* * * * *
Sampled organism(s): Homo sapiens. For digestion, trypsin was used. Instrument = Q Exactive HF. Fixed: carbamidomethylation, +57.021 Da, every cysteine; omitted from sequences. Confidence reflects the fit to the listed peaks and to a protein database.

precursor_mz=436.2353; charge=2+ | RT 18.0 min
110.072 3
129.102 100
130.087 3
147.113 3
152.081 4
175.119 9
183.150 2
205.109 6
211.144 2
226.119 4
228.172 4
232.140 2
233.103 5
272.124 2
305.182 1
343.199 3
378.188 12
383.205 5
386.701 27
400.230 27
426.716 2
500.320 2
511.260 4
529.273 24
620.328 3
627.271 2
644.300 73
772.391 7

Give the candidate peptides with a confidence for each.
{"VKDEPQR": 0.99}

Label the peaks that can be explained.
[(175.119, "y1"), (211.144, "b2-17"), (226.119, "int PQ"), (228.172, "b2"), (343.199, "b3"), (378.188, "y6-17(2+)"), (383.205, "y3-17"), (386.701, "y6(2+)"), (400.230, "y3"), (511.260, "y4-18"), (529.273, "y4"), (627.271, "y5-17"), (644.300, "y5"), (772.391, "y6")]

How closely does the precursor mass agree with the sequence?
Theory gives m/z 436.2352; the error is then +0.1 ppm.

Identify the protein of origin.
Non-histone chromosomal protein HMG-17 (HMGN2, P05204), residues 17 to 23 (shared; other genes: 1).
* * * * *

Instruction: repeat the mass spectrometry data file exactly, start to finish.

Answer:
Sampled organism(s): Homo sapiens. For digestion, trypsin was used. Instrument = Q Exactive HF. Fixed: carbamidomethylation, +57.021 Da, every cysteine; omitted from sequences. Confidence reflects the fit to the listed peaks and to a protein database.

precursor_mz=436.2353; charge=2+ | RT 18.0 min
110.072 3
129.102 100
130.087 3
147.113 3
152.081 4
175.119 9
183.150 2
205.109 6
211.144 2
226.119 4
228.172 4
232.140 2
233.103 5
272.124 2
305.182 1
343.199 3
378.188 12
383.205 5
386.701 27
400.230 27
426.716 2
500.320 2
511.260 4
529.273 24
620.328 3
627.271 2
644.300 73
772.391 7

Give the candidate peptides with a confidence for each.
{"VKDEPQR": 0.99}

Label the peaks that can be explained.
[(175.119, "y1"), (211.144, "b2-17"), (226.119, "int PQ"), (228.172, "b2"), (343.199, "b3"), (378.188, "y6-17(2+)"), (383.205, "y3-17"), (386.701, "y6(2+)"), (400.230, "y3"), (511.260, "y4-18"), (529.273, "y4"), (627.271, "y5-17"), (644.300, "y5"), (772.391, "y6")]

How closely does the precursor mass agree with the sequence?
Theory gives m/z 436.2352; the error is then +0.1 ppm.

Identify the protein of origin.
Non-histone chromosomal protein HMG-17 (HMGN2, P05204), residues 17 to 23 (shared; other genes: 1).